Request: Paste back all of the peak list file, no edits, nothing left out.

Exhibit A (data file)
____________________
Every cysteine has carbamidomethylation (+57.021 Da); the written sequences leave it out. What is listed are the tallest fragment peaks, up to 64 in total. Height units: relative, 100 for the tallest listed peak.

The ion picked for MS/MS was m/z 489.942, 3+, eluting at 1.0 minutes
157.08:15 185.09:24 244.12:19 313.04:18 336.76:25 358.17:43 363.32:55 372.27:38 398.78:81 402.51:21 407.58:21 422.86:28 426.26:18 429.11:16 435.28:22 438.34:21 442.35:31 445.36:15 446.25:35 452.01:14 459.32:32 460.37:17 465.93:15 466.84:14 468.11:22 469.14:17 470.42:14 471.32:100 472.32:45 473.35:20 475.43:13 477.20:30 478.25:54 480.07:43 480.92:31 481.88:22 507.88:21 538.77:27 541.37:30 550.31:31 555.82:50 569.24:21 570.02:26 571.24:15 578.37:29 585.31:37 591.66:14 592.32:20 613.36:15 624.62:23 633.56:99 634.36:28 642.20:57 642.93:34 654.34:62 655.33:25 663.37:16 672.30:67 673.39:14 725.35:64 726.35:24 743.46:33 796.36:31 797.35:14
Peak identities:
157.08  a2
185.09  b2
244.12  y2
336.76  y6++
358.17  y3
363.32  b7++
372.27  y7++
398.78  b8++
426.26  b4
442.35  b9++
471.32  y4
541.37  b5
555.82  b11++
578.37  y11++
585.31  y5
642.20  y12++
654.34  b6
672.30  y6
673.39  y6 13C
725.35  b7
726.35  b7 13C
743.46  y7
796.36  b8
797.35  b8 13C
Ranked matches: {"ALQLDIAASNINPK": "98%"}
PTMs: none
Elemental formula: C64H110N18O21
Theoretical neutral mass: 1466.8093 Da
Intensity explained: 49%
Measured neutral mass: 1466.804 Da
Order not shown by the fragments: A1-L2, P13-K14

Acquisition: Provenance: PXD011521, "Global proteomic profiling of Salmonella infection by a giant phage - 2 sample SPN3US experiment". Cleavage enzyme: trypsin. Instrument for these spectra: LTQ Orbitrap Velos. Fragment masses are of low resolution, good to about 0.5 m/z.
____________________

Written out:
Every cysteine has carbamidomethylation (+57.021 Da); the written sequences leave it out. What is listed are the tallest fragment peaks, up to 64 in total. Height units: relative, 100 for the tallest listed peak.

The ion picked for MS/MS was m/z 489.942, 3+, eluting at 1.0 minutes
157.08:15 185.09:24 244.12:19 313.04:18 336.76:25 358.17:43 363.32:55 372.27:38 398.78:81 402.51:21 407.58:21 422.86:28 426.26:18 429.11:16 435.28:22 438.34:21 442.35:31 445.36:15 446.25:35 452.01:14 459.32:32 460.37:17 465.93:15 466.84:14 468.11:22 469.14:17 470.42:14 471.32:100 472.32:45 473.35:20 475.43:13 477.20:30 478.25:54 480.07:43 480.92:31 481.88:22 507.88:21 538.77:27 541.37:30 550.31:31 555.82:50 569.24:21 570.02:26 571.24:15 578.37:29 585.31:37 591.66:14 592.32:20 613.36:15 624.62:23 633.56:99 634.36:28 642.20:57 642.93:34 654.34:62 655.33:25 663.37:16 672.30:67 673.39:14 725.35:64 726.35:24 743.46:33 796.36:31 797.35:14
Peak identities:
157.08  a2
185.09  b2
244.12  y2
336.76  y6++
358.17  y3
363.32  b7++
372.27  y7++
398.78  b8++
426.26  b4
442.35  b9++
471.32  y4
541.37  b5
555.82  b11++
578.37  y11++
585.31  y5
642.20  y12++
654.34  b6
672.30  y6
673.39  y6 13C
725.35  b7
726.35  b7 13C
743.46  y7
796.36  b8
797.35  b8 13C
Ranked matches: {"ALQLDIAASNINPK": "98%"}
PTMs: none
Elemental formula: C64H110N18O21
Theoretical neutral mass: 1466.8093 Da
Intensity explained: 49%
Measured neutral mass: 1466.804 Da
Order not shown by the fragments: A1-L2, P13-K14

Acquisition: Provenance: PXD011521, "Global proteomic profiling of Salmonella infection by a giant phage - 2 sample SPN3US experiment". Cleavage enzyme: trypsin. Instrument for these spectra: LTQ Orbitrap Velos. Fragment masses are of low resolution, good to about 0.5 m/z.